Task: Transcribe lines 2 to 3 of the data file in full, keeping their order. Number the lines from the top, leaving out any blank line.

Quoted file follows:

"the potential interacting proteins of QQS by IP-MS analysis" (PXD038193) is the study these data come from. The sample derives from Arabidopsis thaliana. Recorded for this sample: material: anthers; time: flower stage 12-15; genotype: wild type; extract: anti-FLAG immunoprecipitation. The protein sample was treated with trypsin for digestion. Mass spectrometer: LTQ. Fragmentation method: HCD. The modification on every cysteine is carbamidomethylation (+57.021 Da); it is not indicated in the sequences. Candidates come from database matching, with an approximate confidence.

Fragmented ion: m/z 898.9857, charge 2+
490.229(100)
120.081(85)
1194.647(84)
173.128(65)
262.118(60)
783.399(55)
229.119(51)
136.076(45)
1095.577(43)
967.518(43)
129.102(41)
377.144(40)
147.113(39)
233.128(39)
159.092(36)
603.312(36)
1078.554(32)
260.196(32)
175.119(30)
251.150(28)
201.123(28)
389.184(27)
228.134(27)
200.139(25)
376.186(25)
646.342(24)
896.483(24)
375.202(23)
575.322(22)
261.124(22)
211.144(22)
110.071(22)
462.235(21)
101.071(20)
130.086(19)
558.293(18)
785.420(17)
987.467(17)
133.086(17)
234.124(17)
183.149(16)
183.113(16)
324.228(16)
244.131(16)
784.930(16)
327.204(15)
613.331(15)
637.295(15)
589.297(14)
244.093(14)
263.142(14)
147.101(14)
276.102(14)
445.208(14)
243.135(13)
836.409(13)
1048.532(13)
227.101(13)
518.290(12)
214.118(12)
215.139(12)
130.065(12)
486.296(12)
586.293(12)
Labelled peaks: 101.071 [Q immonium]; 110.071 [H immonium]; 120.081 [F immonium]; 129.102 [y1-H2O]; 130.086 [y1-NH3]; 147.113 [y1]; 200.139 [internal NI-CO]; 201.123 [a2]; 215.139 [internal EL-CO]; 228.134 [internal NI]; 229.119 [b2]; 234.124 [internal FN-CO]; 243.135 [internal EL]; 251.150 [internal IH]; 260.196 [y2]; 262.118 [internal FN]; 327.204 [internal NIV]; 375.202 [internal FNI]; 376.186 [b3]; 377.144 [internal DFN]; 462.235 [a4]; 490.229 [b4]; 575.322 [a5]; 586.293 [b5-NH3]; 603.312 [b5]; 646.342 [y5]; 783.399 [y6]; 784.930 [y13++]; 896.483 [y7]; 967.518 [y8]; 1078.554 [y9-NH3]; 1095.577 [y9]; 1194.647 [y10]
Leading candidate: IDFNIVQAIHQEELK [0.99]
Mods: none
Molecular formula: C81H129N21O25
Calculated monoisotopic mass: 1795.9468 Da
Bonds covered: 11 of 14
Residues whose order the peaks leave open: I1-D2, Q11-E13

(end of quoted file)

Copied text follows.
Fragmented ion: m/z 898.9857, charge 2+
490.229(100)